The Observer has become something of a worrier in our old age. There are days when we seem to worry about everything, short of a meteorite streaking out of the blue and conking us on the head. Should we be worried about that? Maybe.
We worry about work. We worry about Spouse, and the kid, and the cat. We worry about the persistent ticking when we start the ol' Honda and the ticker in our own chest, though neither has given us real cause to worry. Both seem to have been designed with durability in mind. We worry that, thanks to the recently approved monument to the Ten Commandments on the lawn of the state Capitol, the yard out front of the People's House will soon look like Charles Foster Kane's rec room, so full of monuments to gods big and little that our legislators will have to be helicoptered to the Capitol dome at the end of a hook every morning during the session, just so they can get inside and screw up worse.
We worry about time, slipping by, even now. That's a nice way of saying we worry about death, of course. It's a common worry. You'd have to be a fool not to worry about the Big Adios, even if you claim to know where we're all going when the lights go out. The truth is, you don't know, and neither does anybody else. We worry about anybody who says, with 100 percent certainty, they do. We worry about anybody who says anything with 100 percent certainty, but especially those who claim to have perfect clarity about the afterlife. We worry those people might be delusional.
The Observer worries about people who go to see those "Saw" movies, though we know that attendance is, more than likely, just a sort of magic ritual to ward off the WPD — the Worst Possible Death. Nobody wants the WPD. Too, The Observer knows that once we saw everyday Americans make the choice between burning to death or jumping from the second tallest building in the world on live television, the popcorn-flavored nightmares our culture uses to deal with its collective anxieties had to go pretty gatdamn dark to get more frightening than reality.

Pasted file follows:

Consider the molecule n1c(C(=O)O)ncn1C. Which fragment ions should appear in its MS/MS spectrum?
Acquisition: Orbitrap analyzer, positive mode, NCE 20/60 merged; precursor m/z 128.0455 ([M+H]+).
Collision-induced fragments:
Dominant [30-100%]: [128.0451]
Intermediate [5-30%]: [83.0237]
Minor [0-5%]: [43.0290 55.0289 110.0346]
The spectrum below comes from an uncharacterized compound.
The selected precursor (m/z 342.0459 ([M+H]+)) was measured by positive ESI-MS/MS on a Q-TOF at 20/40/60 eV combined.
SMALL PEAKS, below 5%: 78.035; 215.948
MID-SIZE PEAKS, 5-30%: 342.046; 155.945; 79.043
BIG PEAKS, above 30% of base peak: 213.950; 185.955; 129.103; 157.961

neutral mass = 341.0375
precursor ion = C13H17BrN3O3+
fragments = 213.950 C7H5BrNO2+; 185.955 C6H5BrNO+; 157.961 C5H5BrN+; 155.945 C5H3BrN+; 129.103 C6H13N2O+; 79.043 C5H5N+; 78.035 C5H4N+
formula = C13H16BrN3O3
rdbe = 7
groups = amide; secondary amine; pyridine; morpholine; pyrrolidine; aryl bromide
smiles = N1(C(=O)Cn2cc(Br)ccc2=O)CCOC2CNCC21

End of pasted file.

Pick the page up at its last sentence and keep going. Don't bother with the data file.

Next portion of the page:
We worry some Prius pilot is going to blow a stop sign while texting "no I luv u mor" to her boyfriend and send us ass over teakettle in the crosswalk, The Observer's whomperjawed black loafers coming off mid-rotation and reaching low Earth orbit before we eat the unyielding pavement at Second and Main. We worry about the hot water heater coming unglued one day while we're at work and flooding the Observatory deep enough to play water polo in the drawing room. We worry that we aren't getting enough fiber and exercise and that we are getting too much starch, too much television. We worry that there's a world out there, and we're not seeing enough of it. We worry, in a very disconnected way, about Miley Cyrus. Might be a phase on both our parts, though we have prepared ourselves for the idea that she might act like this until she's old enough for Medicare. Seems to be working out for Madonna.
We worry that we worry too much, but we're too worried about all that fine print in the TV ads to ever take a pill to chemically quiet this mind. We know it works for millions, and God bless 'em. But still, we worry about anybody who is taking something which says, right on the box: "May cause compulsive gambling, binge eating or hypersexuality." We'd be cool with one of those, maybe, but definitely not all three.
We worry this has gone on too long, and that you think us a kook by now, a sack full of anxiety. It's not like that, though. We have, over the years, found a kind of peace in our worry. It is comfortable, after all, to be able to say about whatever it is you're worried about: "It hasn't happened yet, thank the Lord, and may never." It's a troubled sort of hope, and we'll take all that we can get.